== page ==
Cardinals coach, players stunned by Dwyer's arrest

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TEMPE, Ariz. (AP) — Arizona Cardinals coach Bruce Arians says domestic violence is a worldwide problem and should be addressed everywhere, not just in the NFL.

"If this bad scar on the NFL, as you want to say right now, makes the rest of the world aware of what's going on," he said, "it's damn good."

Arians spoke to a mob of reporters after practice on Thursday, a day after running back Jonathan Dwyer was taken into custody at the Cardinals' practice facility on domestic violence charges.

Arians said Dwyer expressed shock at the arrest and insisted he was innocent.

The Cardinals placed Dwyer on the reserve/non-football illness list, meaning he can't play for the team again this season.

"We'll allow the court system to take care of what is true and what isn't," Arians said. "Up until then, until he's exonerated, he will not be a member of this football team. If and when he is exonerated, I will gladly take him back."

Arians said he was "floored" when police showed up at the Cardinals facility late Wednesday morning.

"It was like the worst nightmare a coach can have right now," he said. "For me personally, I was totally shocked because I've known Jon a long time and it was totally out of character from what I've known."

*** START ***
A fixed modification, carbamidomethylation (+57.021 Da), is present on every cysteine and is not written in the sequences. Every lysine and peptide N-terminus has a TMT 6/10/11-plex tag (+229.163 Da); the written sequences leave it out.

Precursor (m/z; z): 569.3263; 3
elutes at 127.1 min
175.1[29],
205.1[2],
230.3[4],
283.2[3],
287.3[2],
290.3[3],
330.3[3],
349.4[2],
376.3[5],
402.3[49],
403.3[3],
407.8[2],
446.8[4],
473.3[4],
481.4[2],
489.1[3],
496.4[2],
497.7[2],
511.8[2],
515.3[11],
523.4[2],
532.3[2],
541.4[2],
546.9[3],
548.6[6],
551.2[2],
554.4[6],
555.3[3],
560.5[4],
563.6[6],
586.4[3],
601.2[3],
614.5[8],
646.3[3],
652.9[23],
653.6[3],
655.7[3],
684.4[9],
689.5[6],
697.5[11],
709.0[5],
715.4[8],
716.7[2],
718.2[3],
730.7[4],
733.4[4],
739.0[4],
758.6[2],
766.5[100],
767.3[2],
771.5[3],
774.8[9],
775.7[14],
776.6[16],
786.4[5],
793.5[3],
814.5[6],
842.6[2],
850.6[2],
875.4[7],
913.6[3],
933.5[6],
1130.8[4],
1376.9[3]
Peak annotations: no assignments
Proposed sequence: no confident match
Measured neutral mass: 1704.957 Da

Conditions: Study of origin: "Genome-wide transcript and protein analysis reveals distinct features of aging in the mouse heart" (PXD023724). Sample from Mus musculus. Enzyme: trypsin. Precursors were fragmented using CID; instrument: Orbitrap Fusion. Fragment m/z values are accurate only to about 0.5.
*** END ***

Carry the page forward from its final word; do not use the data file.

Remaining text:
That was the reaction, too, of inside linebacker Larry Foote, who has known Dwyer for several years dating back to their time with the Pittsburgh Steelers. Foote said he and his wife were with Dwyer and his wife on a flight to San Diego for a Christian conference this offseason.

He said Dwyer and his wife regularly attended Bible study.

"I was surprised," Foote said. "I got a thousand phone calls from people back in Pittsburgh, like 'What's going on?' A lot of people just can't believe it. I'm more sad for the family. It's a young, beautiful family, just had a little boy. From the outside, it looked like everything was smooth."

Arians said he's extremely sensitive to the issue because his wife worked for more than 18 years as a court-appointed special advocate for children of families with child abuse and other problems.

"I think anyone who touches a woman or a child, in my opinion, needs to go to jail for a long time," Arians said.

He said that he's always approached his job as if the players were his children.

"And this is very hard," Arians said. "If this was my son, I would have to have a very hard time dealing with it."

Wide receiver Larry Fitzgerald said he hadn't seen this many reporters in the Cardinals' locker room since the Super Bowl season.

"We're asking questions like he's been tried and found guilty," Fitzgerald said. "I always thought you were innocent until proven guilty. He's got a long process to deal with still, so we got to let that play out."

Arians insisted this won't be a distraction for a team getting ready for "a huge football game" against San Francisco on Sunday.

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